Weal thrown teapot made by Gafu Ito in Tokoname City.
Elutriation and patience are what makes this teapot extra special. It is a yokode kyūsu, or side-handle teapot, made by Gafu Ito. Still in his early 30’s, he works independently in his home city of Tokoname. He emphasizes firing with the right soil, and by this he means a process of preparation that can take up to two years. The clay is harvested in the nearby Chita Peninsula and elutriated with a sieve daily to separate different sized particles and remove only the smallest particles every day. This is done for half a year. The water with accumulated smallest daily particles is transferred to an unglazed jar to slowly seep away and evaporate, and then subdivided into smaller pots over a further 3-4 month period. After a year of removing moisture and resting, a hardened clay has formed which is ready to work with. Only then is the teapot made, before it is wood fired. This whole process, up to packing the teapot, is done by Gafu Ito himself as a matter of principle, and he also insists on making only his own designs and not necessarily what is in vogue.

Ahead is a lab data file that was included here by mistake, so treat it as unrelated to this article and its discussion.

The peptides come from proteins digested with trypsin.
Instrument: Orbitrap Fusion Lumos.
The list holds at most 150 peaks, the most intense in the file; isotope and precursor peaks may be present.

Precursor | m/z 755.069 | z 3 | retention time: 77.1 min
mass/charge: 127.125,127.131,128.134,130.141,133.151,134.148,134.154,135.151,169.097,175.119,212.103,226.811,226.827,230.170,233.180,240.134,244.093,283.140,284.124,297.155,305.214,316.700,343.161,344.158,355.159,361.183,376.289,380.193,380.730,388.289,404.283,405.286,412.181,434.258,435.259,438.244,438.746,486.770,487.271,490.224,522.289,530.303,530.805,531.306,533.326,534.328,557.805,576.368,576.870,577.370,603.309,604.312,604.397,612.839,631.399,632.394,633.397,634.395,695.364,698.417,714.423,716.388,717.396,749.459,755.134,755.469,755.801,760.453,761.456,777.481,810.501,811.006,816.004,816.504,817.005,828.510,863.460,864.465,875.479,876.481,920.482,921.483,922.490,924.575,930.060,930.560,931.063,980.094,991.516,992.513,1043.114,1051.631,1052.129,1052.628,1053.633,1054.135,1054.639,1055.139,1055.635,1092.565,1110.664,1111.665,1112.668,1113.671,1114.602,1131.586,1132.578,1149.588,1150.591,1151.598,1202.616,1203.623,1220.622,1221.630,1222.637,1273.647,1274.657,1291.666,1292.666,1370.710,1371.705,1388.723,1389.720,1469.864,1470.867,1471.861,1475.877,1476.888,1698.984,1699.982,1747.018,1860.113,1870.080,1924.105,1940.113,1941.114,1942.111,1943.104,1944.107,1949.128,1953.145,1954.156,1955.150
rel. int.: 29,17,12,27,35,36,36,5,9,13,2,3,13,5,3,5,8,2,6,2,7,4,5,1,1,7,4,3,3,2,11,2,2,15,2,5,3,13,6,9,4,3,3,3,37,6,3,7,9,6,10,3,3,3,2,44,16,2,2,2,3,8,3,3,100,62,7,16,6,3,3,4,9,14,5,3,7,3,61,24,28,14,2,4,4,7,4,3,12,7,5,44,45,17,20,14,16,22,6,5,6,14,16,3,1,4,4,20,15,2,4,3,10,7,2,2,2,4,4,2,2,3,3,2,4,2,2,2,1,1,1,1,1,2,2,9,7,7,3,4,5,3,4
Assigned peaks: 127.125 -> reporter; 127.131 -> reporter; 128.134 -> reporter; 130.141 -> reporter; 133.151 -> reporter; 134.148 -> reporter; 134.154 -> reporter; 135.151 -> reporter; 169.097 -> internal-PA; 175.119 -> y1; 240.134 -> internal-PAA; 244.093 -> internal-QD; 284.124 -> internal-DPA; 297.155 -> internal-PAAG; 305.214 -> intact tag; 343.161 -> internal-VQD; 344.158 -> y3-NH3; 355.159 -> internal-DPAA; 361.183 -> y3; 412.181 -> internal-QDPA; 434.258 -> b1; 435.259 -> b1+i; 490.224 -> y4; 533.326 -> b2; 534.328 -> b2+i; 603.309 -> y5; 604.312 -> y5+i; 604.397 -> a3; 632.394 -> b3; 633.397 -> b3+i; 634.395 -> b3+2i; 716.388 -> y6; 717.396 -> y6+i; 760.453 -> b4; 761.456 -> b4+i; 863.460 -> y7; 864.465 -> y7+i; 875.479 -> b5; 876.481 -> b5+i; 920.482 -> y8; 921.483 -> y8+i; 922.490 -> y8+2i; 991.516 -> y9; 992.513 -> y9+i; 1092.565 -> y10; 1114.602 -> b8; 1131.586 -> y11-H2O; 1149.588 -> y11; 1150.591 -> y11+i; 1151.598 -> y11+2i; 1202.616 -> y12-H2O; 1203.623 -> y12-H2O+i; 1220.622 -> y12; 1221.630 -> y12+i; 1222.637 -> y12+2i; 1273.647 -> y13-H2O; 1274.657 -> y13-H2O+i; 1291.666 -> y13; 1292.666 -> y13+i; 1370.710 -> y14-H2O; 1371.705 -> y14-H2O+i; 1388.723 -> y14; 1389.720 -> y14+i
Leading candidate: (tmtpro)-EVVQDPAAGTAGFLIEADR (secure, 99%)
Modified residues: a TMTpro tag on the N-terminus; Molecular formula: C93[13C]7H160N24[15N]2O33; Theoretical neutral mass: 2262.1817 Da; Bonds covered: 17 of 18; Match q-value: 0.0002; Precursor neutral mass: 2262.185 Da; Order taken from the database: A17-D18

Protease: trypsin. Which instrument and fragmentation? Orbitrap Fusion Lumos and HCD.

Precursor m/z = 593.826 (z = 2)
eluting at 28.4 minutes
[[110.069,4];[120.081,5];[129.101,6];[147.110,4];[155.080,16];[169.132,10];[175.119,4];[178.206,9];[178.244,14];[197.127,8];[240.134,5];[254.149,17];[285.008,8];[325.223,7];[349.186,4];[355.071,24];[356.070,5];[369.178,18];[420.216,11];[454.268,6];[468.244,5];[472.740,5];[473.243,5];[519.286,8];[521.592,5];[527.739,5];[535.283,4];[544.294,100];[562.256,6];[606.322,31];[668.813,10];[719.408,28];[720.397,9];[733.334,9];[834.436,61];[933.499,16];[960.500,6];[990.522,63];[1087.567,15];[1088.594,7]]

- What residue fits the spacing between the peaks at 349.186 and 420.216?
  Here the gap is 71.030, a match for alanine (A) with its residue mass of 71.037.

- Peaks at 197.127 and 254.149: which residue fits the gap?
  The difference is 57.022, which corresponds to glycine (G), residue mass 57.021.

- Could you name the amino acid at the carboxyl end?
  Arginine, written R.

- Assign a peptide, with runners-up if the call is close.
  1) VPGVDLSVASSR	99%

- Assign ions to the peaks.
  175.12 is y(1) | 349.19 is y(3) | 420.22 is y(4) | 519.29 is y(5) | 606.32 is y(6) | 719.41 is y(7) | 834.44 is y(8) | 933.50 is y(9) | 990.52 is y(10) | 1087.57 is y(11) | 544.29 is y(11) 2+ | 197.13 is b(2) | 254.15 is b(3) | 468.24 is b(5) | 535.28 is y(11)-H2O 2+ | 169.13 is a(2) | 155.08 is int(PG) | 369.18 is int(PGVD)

The teapot uses a "sasami" or ceramic mesh strainer as part of the body, to ensure good filtration of tea leaves while still pouring easily. It is ideal for regular or deep steamed Japanese or other leaf teas and can also easily accommodate a tea bag.
It comes in a silver-grey colour with an unglazed texture.
Volume: 250ml (approximately)
Packaging: cardboard box
Tokoname is the location of one of Japan’s Six Ancient Kilns, with a ceramics history dating back to the 12th Century. Over the years it has become famous for bonsai and shochu pots, and its distinctive teapots, including red clay teapots. It is also the largest producer of maneki neko (beckoning cats) in Japan, with interesting variations dotting the access road from the train station.